Not every sustainable venture means starting from scratch
Do you remember the days when you were woken by the milk float every morning, or when the highlight of the week was waiting for a delivery from the pop man?
Those memories may not be gone forever; according to research by the BBC, dairy firms across the UK have seen a surge in demand for milk in glass bottles since the start of 2018, with 17 out of 20 seeing a rise in sales of glass milk bottles to homes and businesses amid concern over plastic waste. Increases ranged from seven to more than 10 per cent. This is fine if deliveries are local, but larger retailers’ plans to go back to glass could have a detrimental effect, due to increased complexity and weight in transit and the risk of damage to product.
Despite this move back to glass milk bottles, soft drinks manufacturer Barr controversially scrapped its bottle return and refund scheme back in 2015 following a drop in the number of bottles being returned, from 90 per cent in the early 1990s to only about 50 per cent in 2015. The company also cited fill speed increases because of decommissioning its bottle washing function as a driver of the change.
“You might notice, when you’re on holiday in Europe and the US, how returning your wine and beer bottles to the supermarket is part of everyday life. And while it would be great to see this behaviour replicated in the UK, the fact is, we just don’t produce enough ‘glass bottle’ products (e.g. wine) to make it worthwhile. Reusing glass bottles also has other environmental implications, such as water usage, which is likely to become more of a focus for sustainability policies in the coming years. Glass is great, but it isn’t always the most responsible option."
Gillian Garside-Wight - Packaging Technology Director
It’s not just at a production level that old-fashioned ways are seeing a resurgence. In May this year, Morrisons announced that it would allow shoppers to bring their own containers for meat and fish, to reduce the amount of single use plastic being used in its Market Street counters. Date and price stickers are applied to your container by store staff to ensure the same food safety policies are applied.
Trialling new in-store experiences linked to sustainability can also offer significant brand building opportunities, especially if your brand values are built on sustainability in the first place. Household cleaning brand Ecover has been offering refillable bottles since its launch nearly 40 years ago, and has continued to innovate, recently redesigning its washing up liquid bottle to be made from 100 per cent recycled PET and making it 100 per cent recyclable.
To increase awareness of their brand and ethos, Ecover trialled a pop-up café in London at the beginning of 2018, accepting customers’ recyclable plastic waste as payment. Open for two days, the café served a zero-waste menu that could be paid for with a piece of recyclable plastic waste, in return for freshly-made food made with misshapen produce many supermarkets reject. All these interventions not only act as positive PR for the brand by building on their solid values but create a wider understanding of some of the broader issues that impact the planet – not just product and packaging.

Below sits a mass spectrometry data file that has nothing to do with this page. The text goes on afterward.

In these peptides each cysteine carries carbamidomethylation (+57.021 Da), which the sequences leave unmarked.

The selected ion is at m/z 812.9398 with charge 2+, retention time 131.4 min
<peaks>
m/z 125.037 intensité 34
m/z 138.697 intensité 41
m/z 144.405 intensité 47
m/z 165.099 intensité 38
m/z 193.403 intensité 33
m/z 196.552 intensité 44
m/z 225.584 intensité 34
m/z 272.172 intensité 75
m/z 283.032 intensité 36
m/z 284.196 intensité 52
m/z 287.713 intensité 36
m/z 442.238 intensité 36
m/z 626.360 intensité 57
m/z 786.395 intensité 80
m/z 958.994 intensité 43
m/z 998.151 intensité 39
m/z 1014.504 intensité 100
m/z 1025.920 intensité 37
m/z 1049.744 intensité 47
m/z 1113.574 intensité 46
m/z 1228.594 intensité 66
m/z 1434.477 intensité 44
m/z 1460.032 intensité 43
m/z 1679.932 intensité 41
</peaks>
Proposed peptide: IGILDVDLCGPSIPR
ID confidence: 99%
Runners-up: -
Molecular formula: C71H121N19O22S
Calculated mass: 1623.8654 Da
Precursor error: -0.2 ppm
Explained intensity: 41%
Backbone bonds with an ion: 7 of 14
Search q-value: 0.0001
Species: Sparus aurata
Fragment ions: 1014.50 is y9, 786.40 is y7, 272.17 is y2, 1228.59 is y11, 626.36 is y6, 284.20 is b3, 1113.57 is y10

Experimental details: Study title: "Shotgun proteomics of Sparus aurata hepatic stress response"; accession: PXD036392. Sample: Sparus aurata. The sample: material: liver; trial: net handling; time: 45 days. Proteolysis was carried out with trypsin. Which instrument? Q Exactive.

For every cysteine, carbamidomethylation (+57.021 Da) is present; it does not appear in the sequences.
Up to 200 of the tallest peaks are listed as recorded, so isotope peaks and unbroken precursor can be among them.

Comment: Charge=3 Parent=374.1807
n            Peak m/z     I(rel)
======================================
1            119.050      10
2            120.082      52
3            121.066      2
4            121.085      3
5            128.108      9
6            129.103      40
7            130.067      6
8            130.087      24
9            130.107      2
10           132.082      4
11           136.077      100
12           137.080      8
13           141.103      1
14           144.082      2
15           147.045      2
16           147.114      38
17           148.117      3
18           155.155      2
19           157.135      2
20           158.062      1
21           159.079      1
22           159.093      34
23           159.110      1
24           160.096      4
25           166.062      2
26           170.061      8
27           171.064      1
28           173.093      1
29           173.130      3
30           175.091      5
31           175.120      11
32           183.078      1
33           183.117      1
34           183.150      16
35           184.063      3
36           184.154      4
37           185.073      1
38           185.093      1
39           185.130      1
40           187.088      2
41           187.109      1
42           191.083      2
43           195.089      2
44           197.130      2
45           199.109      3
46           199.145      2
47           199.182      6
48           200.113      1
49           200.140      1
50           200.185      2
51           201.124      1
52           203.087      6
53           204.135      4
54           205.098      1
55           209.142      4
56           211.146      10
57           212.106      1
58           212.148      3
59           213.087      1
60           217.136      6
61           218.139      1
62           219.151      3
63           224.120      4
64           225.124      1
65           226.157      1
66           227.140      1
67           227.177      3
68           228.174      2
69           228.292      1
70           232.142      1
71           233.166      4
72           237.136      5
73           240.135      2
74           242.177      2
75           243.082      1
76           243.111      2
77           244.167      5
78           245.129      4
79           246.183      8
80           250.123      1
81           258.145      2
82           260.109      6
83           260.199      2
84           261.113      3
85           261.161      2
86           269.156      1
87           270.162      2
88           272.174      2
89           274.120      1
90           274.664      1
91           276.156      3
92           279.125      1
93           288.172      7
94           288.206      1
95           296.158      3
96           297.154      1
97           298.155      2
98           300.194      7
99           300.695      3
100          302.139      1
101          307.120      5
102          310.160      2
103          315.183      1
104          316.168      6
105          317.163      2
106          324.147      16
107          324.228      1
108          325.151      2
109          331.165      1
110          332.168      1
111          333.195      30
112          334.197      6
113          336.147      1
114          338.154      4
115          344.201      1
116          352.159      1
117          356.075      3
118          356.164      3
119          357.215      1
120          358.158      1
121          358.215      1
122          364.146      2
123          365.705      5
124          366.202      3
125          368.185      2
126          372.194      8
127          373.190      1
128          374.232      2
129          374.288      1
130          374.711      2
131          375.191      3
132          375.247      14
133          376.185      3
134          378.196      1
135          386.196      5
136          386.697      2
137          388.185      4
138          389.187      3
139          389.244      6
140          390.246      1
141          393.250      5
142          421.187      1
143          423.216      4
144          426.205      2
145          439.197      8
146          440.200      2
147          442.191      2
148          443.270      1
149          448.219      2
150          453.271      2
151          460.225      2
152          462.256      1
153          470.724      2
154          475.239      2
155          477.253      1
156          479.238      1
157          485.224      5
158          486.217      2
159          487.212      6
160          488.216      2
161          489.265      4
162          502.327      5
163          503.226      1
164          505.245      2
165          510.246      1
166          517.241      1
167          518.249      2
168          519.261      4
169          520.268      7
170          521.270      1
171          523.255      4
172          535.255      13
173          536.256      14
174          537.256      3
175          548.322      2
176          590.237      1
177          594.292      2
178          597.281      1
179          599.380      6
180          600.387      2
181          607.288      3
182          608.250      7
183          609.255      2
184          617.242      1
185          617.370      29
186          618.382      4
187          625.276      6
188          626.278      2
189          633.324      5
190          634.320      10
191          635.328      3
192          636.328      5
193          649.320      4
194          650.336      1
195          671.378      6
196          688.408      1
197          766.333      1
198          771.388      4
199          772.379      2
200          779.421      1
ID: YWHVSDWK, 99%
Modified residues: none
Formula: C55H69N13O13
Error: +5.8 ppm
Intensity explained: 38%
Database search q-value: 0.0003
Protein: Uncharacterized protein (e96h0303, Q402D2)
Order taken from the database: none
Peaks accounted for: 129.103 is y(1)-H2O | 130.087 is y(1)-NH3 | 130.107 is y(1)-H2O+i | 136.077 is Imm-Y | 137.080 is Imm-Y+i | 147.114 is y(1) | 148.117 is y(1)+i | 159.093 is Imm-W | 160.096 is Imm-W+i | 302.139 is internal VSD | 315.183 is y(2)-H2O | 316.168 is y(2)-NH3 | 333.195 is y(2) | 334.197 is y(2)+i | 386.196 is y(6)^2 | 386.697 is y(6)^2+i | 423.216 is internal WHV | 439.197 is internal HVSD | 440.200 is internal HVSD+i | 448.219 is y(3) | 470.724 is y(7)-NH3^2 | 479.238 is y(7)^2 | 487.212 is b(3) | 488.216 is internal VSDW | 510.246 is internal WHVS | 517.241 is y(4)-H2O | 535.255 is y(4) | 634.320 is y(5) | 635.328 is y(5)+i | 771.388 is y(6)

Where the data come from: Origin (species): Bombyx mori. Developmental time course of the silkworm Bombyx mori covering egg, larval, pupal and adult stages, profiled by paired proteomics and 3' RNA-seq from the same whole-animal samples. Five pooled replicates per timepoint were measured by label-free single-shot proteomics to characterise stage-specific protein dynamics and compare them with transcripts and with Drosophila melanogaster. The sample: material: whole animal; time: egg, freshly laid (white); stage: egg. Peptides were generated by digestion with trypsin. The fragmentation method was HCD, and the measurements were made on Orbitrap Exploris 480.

Taking a more traditional view on food lifespan is also a trend we’re seeing emerging, with junk food cafes and ‘pay as you feel’ pop-ups for food on the turn becoming a common sight on our high streets. Discount retailer Lidl recently launched a £1.50 food box featuring 5kg of food no longer ‘at its perfect best’ in a bid to cut food waste. Boxes are on sale in 122 Lidl stores in the first two hours of daily trading, with any remaining being donated to good causes.
“Proportionately, we sell the most fruit and veg in the sector, but we know from our data that fresh produce is one of the biggest contributors to food waste in stores, so we’re excited by the difference our Too Good to Waste initiative will make,” said Christian Härtnagel, CEO of Lidl UK.
Not only will it help customers consider items that they might have previously dismissed, it will also provide an opportunity for them to make further savings.
"Throwing away edible items can be avoided by simply offering consumers clear information to enable them to make their own decisions. Use By or Best Before has always been a source of consumer confusion. We recently conducted a poll of consumers and found only 15 per cent knew the difference between the two and, to be safe, would get rid of items with a label which has gone past the date in both instances, contributing to food waste by throwing away edible items."
Phil Dalton - Head of Regulatory
Sometimes to change behaviour in the long-term, you must emphasise the imperative, and there’s no better way to enforce it than with a financial penalty or reward. This year, the French government announced plans to place higher tax on goods using non-recycled plastic, which could mean those products cost up to 10 per cent more.
Brune Poirson, secretary of state for ecological transition, said it was one of several initiatives to encourage both businesses and consumers to think differently about the impact their behaviour has on the environment, including a deposit refund scheme for bottles and cutting taxes for recycling operations.
Charging for single use carrier bags has also helped drive significant changes in UK consumer behaviour, according to Government figures. They state that the seven main retailers issued around 83 per cent fewer bags (more than six billion bags) in 2016 to 2017 compared to 2014. This would be equivalent to each person in the UK using 25 bags during 2016 to 2017, compared to around 140 bags a year before the charge. Figures indicate that at least 80 per cent of shoppers now use bags for life.